full story

Town Hall Theater reaches $5 million goal

January 10, 2008

By JOHN FLOWERS

MIDDLEBURY — During the mid-1990s a group of area drama enthusiasts and community builders came up with the ambitious notion of transforming the former Middlebury town hall on Merchants Row into a performing arts center.

Supporters were long on enthusiasm, but short on funds. Early on, the effort was somewhat reminiscent of the plot line of a Judy Garland/Mickey Rooney “let’s put on a show” flick.

A decade later, however, their energy has paid off — with interest. Members of Town Hall Theater Inc. confirmed on Monday they had met their $5 million goal to complete interior renovations and open the facility to performances and other functions by this summer.

“It is great news; we are all ecstatic,” said THT board Chairwoman Gail Freidin. “I always thought we would make it to opening the building, but there were times I wondered how long it would take.”

Theater boosters knew last July that the $5 million goal was within their grasp, after some anonymous donors issued a $500,000 matching grant challenge. The THT board pulled out all the stops and matched the $500,000 — with $18,000 to spare — when time expired on the offer on New Year’s Eve.

Boosters received additional good news in October when Middlebury College announced it would contribute $1 million to THT over the next 20 years in return for the use of space and services in the facility.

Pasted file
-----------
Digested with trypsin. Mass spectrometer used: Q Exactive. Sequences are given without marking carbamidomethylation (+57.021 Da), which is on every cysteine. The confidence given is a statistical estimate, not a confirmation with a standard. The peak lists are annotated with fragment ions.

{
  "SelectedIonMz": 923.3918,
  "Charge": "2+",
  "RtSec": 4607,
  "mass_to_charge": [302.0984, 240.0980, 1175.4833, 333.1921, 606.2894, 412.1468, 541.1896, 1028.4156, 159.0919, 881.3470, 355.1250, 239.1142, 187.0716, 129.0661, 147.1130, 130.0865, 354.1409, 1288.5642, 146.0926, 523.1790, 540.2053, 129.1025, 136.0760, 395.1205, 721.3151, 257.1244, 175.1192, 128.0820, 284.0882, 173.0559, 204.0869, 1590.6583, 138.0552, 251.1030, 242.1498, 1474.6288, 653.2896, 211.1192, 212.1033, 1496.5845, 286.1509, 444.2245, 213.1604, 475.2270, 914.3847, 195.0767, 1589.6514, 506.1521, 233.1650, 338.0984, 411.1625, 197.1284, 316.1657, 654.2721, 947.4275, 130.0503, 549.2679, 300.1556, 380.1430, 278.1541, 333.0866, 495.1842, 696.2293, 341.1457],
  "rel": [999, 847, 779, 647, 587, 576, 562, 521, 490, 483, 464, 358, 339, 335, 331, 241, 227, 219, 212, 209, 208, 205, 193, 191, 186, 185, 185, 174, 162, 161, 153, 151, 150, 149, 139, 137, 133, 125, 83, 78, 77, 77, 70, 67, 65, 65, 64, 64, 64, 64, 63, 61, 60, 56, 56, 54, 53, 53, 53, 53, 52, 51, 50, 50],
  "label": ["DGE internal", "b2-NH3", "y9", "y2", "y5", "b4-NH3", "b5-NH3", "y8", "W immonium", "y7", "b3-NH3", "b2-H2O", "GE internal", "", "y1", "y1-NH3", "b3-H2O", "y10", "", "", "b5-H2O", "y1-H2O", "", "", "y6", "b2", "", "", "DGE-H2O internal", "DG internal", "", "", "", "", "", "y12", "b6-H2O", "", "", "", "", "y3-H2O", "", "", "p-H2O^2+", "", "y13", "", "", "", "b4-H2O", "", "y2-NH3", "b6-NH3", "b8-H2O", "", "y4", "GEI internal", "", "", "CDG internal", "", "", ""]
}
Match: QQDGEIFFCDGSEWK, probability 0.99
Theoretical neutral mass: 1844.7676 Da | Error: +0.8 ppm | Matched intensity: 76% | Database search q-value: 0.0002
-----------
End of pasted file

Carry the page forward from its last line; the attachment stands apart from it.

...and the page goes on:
“We are absolutely good to go,” said THT Executive Director Douglas Anderson. “It’s thrilling. The capital campaign committee worked very, very hard. Everybody rose to the occasion; no one was going to give up until that challenge was matched. It just worked out brilliantly.”

full story

January 7th

First baby of 2008 was born at home

AMELIA GARDNER AND Nate Gusakov welcomed the first baby born in Addison County in 2008 at their Lincoln home on New Year's Day. Abigail Lucile Gusakov weighed in at 7 pounds, 12 ounces.
Independent photo/Trent Campbell


January 7, 2008

By CYRUS LEVESQUE

full story

Otter Valley eyes 2 percent spending hike, $2 million renovation bond

January 7, 2008

By MEGAN JAMES

BRANDON — The Otter Valley Union High School board on Thursday approved a $10,995,304 spending plan for the 2008-2009 academic year, which it will present to voters on Town Meeting Day. The plan represents a 2.12 percent increase in spending over the current year’s $10,766,837 budget, but it also represents a 5 percent hike in the amount the school will ask from taxpayers.

“Last year we had a couple of failed budgets so the assessment was really quite low,” board chair Jim Rademacher said. The 2007-08 budget approved after three district-wide votes featured a 0.32 percent increase in the tax levy from the previous year.

“So yes the assessment is up 5 percent, but if you look at our total budget we’ve kept it quite low,” Rademacher said.